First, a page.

Daniel Maclise (1806-1870), detail from 'The Marriage of Strongbow and Aoife', c.1854. © National Gallery of Ireland.
Daniel Maclise (1806-1870), detail from 'The Marriage of Strongbow and Aoife', c.1854. © National Gallery of Ireland.Credit

The Marriage of Strongbow and Aoife | Interpretation, meaning, and hidden secrets

Paintings, like history, can be interpreted in many different ways, and debate surrounds the interpretation of this marriage scene.

On one side of the debate are those who believe that Maclise wanted to express his sympathies with the Irish nationalist cause by painting this story: a story which had become particularly resonant for nineteenth-century nationalists who believed it signified England’s first advances into the country. However, others believe that the painting is simply an exercise in high drama and theatricality of a kind that Maclise particularly enjoyed painting.

Those who believe that it was simply the dramatic and theatrical subject matter which appealed to Maclise point to the fact that the painting was executed as part of a commission for the new Houses of Parliament in London, and it was favourably received by the public when exhibited at the Royal Academy. It seems unlikely that the Fine Arts Commission would have stood behind a painting even vaguely critical of British actions in Ireland. Maclise was a successful artist in England – why would he risk his career and reputation? Is it more likely that this historical event provided Maclise with the perfect opportunity to indulge his love of drama and spectacle? 

Those who favour a nationalist interpretation call attention to a variety of details in the painting, from the dark and stormy sky, to Strongbow’s foot planted firmly on top of a toppled cross, as outlined below. 


Photo © National Gallery of Ireland

The harp

The harp is a recurring motif in Maclise’s work and he may have included it here to demonstrate his technical virtuosity and his antiquarian knowledge. However, he may also have included it to show his Romantic nationalist sympathies. Thomas Moore’s Irish Melodies (published in 1845, with illustrations by Maclise) did much to popularise the harp as a symbol of Irish national identity, with songs referring to the harp as a symbol of Ireland’s past glory. In one, a young bard, believing that the sound of the harp can only ring out in times of freedom, deliberately tears the strings of his harp as invading troops swarm around him. Here we can see a silent harp with broken strings.

Gold ornaments

Maclise was fascinated with antiquities and always welcomed a chance to include such details in his paintings. The Marriage of Strongbow and Aoife was the perfect opportunity for him to show off his technical skills and knowledge in this area. The precisely rendered gold ornaments worn by the fallen Irish, Aoife, and her bridesmaids, may have been copied from objects owned by the antiquarians Thomas Crofton Croker and George Petrie, whom Maclise had known for a number of years.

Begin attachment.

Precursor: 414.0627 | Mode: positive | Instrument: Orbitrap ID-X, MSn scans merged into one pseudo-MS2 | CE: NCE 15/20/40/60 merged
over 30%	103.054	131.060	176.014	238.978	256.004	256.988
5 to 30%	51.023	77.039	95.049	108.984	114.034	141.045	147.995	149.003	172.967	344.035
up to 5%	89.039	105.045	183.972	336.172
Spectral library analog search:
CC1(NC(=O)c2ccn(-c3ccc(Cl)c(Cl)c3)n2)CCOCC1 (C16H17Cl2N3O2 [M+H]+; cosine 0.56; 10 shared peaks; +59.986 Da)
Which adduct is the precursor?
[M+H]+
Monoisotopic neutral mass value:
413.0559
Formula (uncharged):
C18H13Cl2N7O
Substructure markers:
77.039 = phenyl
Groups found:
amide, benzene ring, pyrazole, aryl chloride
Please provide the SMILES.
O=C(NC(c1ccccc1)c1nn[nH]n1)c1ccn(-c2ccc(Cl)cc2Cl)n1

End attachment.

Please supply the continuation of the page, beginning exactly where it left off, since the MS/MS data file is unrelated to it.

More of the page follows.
Photo © National Gallery of Ireland
Photo © National Gallery of Ireland

Irish Chieftains

The defeated and subdued Irish chieftains are depicted as prisoners, lined up behind Dermot MacMurrough, with thick metal collars and chains around their necks. They look on, with sad expressions, as the wedding ceremony takes place.


Many of the flowers in the painting can be identified, including the buttercup (Ranunculus acris); the daisy (Bellis perennis); the field poppy (Papaver dubium); the ground thistle (Cirsium acaule); common ivy (Hedera helix); ragwort (Senecio jacobaea). The flowers may have been included simply to display Maclise's versatility and skill in draughtsmanship and use of colour. However, throughout history, the inclusion of flowers in art has symbolised hope, as well as the fleeting nature of life and beauty. 

Photo © National Gallery of Ireland
Photo © National Gallery of Ireland


We can decipher the text inscribed on the many banners in the painting. Maclise has included these so that viewers can identify the main characters in the story, such as the names of Anglo-Norman families: Fitzgerald, Fitzstephens, Raymond le Gros, Mountmaurice, Milo de Cogan and Prendergast. Diarmait’s banner is green and is labelled Dermot Mac Much[ada], while Strongbow is inscribed on a white banner decorated with gold snake interlace and the word Striguil.


Although the marriage is taking place in the aftermath of a violent battle, there is very little explicit evidence of bloodshed in the painting. Maclise has arranged the dead in a variety of crumpled poses in the foreground or being carried and buried in the background. The only blood that is clearly visible is one small trickle that appears to flow from the ground on to the inscribed stone slab. This has been read as symbolic of how Ireland has been wounded by this marriage and the chain of events it precedes.

Photo © National Gallery of Ireland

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